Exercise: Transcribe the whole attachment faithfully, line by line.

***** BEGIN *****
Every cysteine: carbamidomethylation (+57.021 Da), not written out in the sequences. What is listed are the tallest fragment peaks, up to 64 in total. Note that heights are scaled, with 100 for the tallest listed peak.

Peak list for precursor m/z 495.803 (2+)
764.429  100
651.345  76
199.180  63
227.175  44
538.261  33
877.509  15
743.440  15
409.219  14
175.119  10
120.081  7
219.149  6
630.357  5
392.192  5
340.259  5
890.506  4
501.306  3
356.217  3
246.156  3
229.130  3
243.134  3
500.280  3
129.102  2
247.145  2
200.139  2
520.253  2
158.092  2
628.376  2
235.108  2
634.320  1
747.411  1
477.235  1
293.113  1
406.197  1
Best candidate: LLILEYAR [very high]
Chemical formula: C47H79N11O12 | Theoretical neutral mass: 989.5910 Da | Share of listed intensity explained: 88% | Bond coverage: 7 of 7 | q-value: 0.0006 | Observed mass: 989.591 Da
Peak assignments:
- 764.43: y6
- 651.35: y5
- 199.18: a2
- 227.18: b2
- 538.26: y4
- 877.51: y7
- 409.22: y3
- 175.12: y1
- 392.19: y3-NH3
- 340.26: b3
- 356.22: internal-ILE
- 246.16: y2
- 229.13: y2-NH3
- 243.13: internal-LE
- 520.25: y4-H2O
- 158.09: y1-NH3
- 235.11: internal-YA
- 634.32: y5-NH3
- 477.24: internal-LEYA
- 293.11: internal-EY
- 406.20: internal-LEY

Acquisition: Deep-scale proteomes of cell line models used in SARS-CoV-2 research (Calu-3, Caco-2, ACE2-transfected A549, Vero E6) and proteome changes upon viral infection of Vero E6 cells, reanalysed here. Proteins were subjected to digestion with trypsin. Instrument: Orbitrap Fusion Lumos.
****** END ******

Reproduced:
Every cysteine: carbamidomethylation (+57.021 Da), not written out in the sequences. What is listed are the tallest fragment peaks, up to 64 in total. Note that heights are scaled, with 100 for the tallest listed peak.

Peak list for precursor m/z 495.803 (2+)
764.429  100
651.345  76
199.180  63
227.175  44
538.261  33
877.509  15
743.440  15
409.219  14
175.119  10
120.081  7
219.149  6
630.357  5
392.192  5
340.259  5
890.506  4
501.306  3
356.217  3
246.156  3
229.130  3
243.134  3
500.280  3
129.102  2
247.145  2
200.139  2
520.253  2
158.092  2
628.376  2
235.108  2
634.320  1
747.411  1
477.235  1
293.113  1
406.197  1
Best candidate: LLILEYAR [very high]
Chemical formula: C47H79N11O12 | Theoretical neutral mass: 989.5910 Da | Share of listed intensity explained: 88% | Bond coverage: 7 of 7 | q-value: 0.0006 | Observed mass: 989.591 Da
Peak assignments:
- 764.43: y6
- 651.35: y5
- 199.18: a2
- 227.18: b2
- 538.26: y4
- 877.51: y7
- 409.22: y3
- 175.12: y1
- 392.19: y3-NH3
- 340.26: b3
- 356.22: internal-ILE
- 246.16: y2
- 229.13: y2-NH3
- 243.13: internal-LE
- 520.25: y4-H2O
- 158.09: y1-NH3
- 235.11: internal-YA
- 634.32: y5-NH3
- 477.24: internal-LEYA
- 293.11: internal-EY
- 406.20: internal-LEY

Acquisition: Deep-scale proteomes of cell line models used in SARS-CoV-2 research (Calu-3, Caco-2, ACE2-transfected A549, Vero E6) and proteome changes upon viral infection of Vero E6 cells, reanalysed here. Proteins were subjected to digestion with trypsin. Instrument: Orbitrap Fusion Lumos.